For Amazon & for Africa, Infrastructure Matters

November 19, 2018 By Cody Corrington

Cities across America are licking their wounds after losing the bid to become the location of Amazon’s second headquarters. Most of these cities devoted considerable time and resources to creating infrastructure that would allow them to house HQ2 and the thousands of jobs it promised to bring along with it. And while losing the Amazon bid may seem like a missed opportunity, many of these cities are saying perhaps they’re better off. Places like Pittsburgh, Phoenix, and Miami are excited about future prospects because of how they are now equipped to handle them.

These cities may not have been prepared to handle a behemoth business like Amazon, but they began laying the groundwork to move in that direction. This step— creating infrastructure that supports business development— is vital to a city’s economic growth. Many of these cities needed to build new roads, renovate commercial building spaces, and increase city-wide amenities to help support future businesses.

Just as major metropolitan areas in the U.S. are investing in their infrastructure, on the other side of the world, cities throughout Sub-Saharan Africa are following suit—working to provide consistent access to the internet, establishing trading partners, and creating currency exchange programs. Companies and investors are coming together to find creative solutions to overcome the lack of infrastructure. One of these companies is Mall for Africa.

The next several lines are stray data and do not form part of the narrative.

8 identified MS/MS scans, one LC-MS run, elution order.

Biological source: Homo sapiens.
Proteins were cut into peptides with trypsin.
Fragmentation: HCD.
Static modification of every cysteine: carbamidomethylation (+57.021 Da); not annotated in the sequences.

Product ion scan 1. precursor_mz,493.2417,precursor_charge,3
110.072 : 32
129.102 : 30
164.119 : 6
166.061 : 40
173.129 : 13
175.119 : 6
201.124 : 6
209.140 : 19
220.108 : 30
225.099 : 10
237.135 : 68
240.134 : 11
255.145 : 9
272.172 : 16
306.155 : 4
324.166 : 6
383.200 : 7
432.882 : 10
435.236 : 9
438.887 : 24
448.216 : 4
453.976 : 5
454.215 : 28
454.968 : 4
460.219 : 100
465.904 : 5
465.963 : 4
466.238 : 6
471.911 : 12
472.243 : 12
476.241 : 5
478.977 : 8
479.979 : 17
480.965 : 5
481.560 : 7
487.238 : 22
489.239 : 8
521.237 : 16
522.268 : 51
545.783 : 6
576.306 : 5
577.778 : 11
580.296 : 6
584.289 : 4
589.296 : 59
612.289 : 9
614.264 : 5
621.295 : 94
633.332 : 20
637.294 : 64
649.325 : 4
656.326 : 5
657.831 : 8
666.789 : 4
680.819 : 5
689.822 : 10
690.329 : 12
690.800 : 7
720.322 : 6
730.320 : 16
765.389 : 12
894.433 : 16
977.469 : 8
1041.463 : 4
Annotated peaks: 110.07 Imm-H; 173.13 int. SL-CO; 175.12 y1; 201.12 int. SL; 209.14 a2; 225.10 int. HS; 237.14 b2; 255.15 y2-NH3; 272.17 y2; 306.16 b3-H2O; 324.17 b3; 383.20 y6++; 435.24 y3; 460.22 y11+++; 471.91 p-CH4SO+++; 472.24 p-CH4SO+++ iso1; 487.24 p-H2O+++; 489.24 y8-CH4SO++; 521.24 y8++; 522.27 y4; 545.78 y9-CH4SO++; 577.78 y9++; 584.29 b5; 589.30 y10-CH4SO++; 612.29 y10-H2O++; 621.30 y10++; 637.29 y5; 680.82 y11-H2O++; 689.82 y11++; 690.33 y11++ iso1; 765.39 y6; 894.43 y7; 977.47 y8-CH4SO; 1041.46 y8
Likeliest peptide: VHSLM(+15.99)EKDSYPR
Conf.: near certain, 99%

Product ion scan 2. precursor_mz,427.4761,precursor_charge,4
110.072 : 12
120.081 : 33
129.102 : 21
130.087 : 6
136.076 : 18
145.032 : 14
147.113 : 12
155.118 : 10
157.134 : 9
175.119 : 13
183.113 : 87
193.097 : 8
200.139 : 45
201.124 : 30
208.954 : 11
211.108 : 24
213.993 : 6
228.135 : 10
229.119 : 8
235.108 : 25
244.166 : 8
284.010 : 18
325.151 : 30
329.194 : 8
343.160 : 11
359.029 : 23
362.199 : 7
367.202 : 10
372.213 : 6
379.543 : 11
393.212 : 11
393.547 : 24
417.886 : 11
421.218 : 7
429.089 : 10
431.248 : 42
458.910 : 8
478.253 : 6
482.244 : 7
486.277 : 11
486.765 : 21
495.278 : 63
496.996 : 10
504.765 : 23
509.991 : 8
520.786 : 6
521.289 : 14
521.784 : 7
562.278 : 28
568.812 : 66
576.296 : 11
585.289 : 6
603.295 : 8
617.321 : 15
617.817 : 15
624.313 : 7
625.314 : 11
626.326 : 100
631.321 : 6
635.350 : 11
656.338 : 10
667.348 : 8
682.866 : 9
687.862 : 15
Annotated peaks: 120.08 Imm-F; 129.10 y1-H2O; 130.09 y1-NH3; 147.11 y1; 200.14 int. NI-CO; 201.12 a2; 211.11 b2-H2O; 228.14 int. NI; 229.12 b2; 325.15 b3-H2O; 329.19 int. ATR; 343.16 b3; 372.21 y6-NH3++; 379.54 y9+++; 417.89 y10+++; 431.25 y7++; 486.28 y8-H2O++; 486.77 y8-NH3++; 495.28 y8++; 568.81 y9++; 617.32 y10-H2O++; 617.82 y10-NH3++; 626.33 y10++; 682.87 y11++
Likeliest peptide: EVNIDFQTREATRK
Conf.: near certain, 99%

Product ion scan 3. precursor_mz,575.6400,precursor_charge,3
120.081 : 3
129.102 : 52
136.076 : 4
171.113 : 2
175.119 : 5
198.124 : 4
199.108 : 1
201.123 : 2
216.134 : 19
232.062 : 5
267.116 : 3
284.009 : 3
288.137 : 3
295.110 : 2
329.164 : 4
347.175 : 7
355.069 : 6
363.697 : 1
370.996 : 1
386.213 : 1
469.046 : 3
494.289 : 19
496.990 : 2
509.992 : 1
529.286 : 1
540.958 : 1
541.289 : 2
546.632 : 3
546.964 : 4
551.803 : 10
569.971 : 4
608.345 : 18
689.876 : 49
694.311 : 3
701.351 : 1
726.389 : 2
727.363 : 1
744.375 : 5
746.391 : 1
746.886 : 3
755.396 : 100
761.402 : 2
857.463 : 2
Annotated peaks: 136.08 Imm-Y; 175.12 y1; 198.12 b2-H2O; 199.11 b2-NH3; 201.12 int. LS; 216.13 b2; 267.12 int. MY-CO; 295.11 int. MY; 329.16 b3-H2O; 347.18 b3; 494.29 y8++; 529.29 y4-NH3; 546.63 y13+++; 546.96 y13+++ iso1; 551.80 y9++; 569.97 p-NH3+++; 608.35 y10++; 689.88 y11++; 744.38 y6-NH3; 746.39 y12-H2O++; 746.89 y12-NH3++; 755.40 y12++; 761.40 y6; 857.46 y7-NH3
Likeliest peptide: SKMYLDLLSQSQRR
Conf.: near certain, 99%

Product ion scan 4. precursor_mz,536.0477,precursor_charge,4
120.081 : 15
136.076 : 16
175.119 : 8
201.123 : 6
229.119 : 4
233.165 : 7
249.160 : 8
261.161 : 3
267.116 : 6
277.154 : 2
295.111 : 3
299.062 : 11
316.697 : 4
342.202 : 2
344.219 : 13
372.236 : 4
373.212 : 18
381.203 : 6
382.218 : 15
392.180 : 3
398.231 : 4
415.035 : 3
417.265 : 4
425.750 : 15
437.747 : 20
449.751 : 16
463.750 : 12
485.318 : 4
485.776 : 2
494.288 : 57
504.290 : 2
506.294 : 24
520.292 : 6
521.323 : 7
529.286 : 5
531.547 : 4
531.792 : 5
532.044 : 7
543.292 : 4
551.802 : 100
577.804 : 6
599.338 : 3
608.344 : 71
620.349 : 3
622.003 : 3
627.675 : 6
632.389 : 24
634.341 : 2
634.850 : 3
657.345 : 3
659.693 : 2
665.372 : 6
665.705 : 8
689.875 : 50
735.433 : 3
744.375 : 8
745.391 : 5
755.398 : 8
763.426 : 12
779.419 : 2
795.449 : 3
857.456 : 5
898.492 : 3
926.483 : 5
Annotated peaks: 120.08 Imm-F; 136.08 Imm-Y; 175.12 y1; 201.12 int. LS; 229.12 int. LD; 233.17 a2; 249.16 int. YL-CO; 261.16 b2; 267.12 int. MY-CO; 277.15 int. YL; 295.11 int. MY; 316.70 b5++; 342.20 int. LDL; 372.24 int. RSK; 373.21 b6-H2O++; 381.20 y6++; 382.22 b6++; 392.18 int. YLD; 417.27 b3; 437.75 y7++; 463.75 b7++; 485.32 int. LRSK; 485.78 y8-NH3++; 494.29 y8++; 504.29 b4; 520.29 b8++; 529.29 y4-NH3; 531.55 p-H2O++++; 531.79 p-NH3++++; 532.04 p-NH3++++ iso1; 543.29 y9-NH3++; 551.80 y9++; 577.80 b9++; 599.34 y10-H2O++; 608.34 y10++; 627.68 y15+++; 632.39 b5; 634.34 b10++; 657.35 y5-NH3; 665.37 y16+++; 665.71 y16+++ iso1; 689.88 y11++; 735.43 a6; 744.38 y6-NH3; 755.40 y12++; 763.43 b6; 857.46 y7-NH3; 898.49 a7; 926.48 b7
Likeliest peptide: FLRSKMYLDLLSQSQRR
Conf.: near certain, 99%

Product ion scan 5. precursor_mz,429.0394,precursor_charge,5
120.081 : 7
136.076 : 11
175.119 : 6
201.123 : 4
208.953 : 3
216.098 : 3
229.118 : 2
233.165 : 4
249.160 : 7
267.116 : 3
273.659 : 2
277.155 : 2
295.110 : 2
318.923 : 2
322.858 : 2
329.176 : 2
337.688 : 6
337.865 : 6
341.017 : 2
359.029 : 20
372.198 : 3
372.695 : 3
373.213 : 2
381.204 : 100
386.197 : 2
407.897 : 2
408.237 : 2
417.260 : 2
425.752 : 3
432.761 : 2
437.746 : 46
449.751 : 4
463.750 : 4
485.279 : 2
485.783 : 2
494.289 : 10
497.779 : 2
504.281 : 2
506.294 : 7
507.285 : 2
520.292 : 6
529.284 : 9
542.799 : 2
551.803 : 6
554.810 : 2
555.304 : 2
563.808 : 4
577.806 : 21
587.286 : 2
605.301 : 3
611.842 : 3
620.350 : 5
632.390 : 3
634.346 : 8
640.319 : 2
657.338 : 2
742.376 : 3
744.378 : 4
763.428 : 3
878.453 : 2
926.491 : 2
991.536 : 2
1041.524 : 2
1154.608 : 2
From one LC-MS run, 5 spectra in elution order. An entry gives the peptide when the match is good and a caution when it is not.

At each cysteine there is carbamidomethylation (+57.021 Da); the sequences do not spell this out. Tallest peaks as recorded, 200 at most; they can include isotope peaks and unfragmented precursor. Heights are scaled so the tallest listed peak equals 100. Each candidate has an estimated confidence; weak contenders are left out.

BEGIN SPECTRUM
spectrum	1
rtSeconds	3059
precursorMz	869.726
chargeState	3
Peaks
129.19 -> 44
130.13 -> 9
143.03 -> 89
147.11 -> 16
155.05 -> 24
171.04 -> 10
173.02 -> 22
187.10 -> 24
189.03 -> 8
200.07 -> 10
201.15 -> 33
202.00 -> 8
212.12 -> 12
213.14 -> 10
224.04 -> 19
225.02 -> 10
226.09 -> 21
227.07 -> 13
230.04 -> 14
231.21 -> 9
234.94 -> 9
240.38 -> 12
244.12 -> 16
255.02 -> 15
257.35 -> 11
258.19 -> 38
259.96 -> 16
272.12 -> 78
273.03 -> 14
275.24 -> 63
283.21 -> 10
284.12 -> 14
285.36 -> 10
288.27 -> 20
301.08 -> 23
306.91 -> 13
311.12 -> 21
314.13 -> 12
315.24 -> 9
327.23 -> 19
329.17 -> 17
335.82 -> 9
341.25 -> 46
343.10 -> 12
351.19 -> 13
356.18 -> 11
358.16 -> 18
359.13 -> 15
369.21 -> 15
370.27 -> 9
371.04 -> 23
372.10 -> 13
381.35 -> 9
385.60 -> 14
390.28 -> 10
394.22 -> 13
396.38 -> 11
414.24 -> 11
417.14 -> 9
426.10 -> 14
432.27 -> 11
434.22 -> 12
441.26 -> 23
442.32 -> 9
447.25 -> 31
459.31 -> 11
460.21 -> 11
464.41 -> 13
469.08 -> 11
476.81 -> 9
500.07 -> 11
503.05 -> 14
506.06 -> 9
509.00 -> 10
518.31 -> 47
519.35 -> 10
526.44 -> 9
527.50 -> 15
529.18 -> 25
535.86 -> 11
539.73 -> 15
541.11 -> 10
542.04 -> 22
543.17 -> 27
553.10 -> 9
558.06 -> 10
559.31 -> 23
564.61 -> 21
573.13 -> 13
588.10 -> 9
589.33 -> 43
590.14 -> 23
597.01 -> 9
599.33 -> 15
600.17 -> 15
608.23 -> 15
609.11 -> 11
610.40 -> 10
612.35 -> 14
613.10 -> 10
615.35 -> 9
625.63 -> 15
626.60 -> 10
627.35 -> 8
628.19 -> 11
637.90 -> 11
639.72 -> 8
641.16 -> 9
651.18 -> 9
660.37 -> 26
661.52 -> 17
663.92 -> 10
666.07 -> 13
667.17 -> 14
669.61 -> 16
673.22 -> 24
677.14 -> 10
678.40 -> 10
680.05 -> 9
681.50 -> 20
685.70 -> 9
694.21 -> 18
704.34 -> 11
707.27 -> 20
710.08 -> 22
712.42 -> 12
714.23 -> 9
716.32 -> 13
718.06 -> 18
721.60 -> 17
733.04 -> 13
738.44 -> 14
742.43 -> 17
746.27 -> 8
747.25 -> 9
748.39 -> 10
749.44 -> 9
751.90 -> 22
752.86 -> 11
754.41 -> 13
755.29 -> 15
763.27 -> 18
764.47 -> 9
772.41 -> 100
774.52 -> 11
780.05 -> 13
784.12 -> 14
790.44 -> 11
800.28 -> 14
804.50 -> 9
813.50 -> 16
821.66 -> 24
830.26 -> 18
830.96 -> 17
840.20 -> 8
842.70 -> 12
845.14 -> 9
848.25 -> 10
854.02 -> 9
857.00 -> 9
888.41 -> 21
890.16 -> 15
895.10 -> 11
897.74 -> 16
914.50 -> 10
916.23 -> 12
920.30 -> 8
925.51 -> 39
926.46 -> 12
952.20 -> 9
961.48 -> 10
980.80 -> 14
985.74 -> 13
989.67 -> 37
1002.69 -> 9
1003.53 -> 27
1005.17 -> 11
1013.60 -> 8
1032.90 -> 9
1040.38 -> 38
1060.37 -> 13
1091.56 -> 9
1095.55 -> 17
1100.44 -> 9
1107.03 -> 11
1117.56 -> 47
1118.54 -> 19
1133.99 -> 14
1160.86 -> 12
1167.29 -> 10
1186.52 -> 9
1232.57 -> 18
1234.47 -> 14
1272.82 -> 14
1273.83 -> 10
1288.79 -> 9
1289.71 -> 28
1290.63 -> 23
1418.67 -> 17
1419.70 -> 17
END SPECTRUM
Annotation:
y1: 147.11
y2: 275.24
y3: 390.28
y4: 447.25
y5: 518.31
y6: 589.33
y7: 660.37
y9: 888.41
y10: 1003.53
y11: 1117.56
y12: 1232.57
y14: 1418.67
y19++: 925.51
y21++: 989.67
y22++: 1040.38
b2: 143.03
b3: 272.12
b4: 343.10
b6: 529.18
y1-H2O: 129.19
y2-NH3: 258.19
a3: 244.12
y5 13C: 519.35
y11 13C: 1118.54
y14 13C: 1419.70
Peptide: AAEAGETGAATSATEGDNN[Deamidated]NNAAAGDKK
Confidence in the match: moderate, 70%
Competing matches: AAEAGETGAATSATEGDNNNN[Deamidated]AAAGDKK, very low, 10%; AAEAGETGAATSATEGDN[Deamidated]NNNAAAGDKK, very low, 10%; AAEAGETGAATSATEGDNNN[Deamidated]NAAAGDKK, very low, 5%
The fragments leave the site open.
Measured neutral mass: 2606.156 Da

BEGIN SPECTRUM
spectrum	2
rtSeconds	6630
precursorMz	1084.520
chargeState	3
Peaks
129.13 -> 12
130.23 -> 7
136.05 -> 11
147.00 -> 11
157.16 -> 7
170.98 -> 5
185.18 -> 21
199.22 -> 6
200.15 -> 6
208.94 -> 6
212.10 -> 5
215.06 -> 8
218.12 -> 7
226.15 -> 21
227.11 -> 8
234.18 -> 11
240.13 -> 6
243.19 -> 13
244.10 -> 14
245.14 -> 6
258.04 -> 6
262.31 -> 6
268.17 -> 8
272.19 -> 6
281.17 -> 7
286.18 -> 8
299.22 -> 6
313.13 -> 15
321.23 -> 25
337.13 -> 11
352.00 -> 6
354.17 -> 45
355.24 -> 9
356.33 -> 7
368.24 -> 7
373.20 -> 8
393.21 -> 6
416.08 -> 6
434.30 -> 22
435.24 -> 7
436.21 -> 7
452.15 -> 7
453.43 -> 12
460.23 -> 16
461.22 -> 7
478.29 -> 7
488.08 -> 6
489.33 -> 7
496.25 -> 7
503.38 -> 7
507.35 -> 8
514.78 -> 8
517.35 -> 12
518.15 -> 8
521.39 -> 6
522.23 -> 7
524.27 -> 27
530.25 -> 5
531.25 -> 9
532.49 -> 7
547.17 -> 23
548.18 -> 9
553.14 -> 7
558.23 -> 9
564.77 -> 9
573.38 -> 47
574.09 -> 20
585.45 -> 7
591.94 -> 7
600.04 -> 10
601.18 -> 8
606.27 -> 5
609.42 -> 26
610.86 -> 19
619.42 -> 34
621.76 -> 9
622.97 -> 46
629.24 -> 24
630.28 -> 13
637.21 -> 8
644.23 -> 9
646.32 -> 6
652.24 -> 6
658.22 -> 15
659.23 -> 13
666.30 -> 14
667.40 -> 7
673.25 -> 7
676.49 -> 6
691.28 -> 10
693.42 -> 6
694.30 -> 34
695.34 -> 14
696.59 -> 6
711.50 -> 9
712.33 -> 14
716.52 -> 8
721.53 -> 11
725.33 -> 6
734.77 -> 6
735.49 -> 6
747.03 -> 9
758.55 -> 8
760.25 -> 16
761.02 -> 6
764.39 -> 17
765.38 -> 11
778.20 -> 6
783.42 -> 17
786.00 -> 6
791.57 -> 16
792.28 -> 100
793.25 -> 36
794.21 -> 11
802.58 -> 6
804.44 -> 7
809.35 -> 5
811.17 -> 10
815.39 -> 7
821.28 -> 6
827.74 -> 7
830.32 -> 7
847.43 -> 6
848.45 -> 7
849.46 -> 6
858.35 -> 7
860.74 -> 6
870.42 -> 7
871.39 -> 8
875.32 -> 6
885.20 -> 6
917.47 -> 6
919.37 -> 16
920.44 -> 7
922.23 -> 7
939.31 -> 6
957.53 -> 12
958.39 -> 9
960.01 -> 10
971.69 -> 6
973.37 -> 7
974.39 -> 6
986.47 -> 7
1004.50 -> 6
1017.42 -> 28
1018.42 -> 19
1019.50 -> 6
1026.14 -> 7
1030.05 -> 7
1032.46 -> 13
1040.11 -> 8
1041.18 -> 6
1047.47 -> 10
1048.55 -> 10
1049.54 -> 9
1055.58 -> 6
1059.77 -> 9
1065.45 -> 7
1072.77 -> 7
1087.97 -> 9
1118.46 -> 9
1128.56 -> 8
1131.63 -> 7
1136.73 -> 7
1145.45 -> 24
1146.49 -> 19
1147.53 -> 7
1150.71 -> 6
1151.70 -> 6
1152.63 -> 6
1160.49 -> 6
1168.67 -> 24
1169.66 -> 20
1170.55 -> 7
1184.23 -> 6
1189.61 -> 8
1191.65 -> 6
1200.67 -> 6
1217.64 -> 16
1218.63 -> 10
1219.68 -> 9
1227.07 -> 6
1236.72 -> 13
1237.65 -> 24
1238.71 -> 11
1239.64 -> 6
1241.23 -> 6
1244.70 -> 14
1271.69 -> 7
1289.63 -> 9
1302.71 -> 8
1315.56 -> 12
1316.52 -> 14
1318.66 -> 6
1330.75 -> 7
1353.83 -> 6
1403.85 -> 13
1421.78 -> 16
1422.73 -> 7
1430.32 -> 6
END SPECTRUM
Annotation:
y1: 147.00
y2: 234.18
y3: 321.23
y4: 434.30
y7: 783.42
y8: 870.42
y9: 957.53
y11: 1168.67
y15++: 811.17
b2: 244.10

Mall for Africa is partnering with the U.S. Overseas Private Investment Corporation (OPIC) to build up infrastructure throughout 15 African countries by helping to lower shipping prices to the continent and bridge the gap between companies that don’t accept local currencies. Since shipping prices make it so expensive for people in many African nations to buy online, Mall for Africa has started operating warehouses in Portland, Oregon and London. These warehouses are offering a place where merchandise can be shipped inexpensively. The company then negotiates shipping prices with their global partners who pass on these savings to the customers in Africa. Additionally, they are offering a secure payment platform that allows customers to purchase merchandise in their local currency from major U.S. retailers.

By 2019, retail sales in Nigeria and Kenya are projected to be triple the sales from 2009. Africa’s middle class is rapidly growing and increasingly earning more disposable income. Businesses are starting to thrive throughout the region, but without investments in local infrastructure, economic growth will likely stall.

Collaborations like the one between the Mall of Africa and OPIC highlight the great strides that have been made to improve infrastructure and support business development opportunities across the African continent— but there is still significant work that needs to be done. While the region is not set on housing the next Amazon any time soon, its cities must look to the future and create a place where small and mid-size businesses can thrive.

With the recently signed BUILD Act and the soon to come U.S. International Development Finance Corporation, there will be even more opportunities for partnership and engagement in Africa— and around the world. With a little bit of work— and some infrastructure, too— these partnerships have the potential to create lasting growth and impact.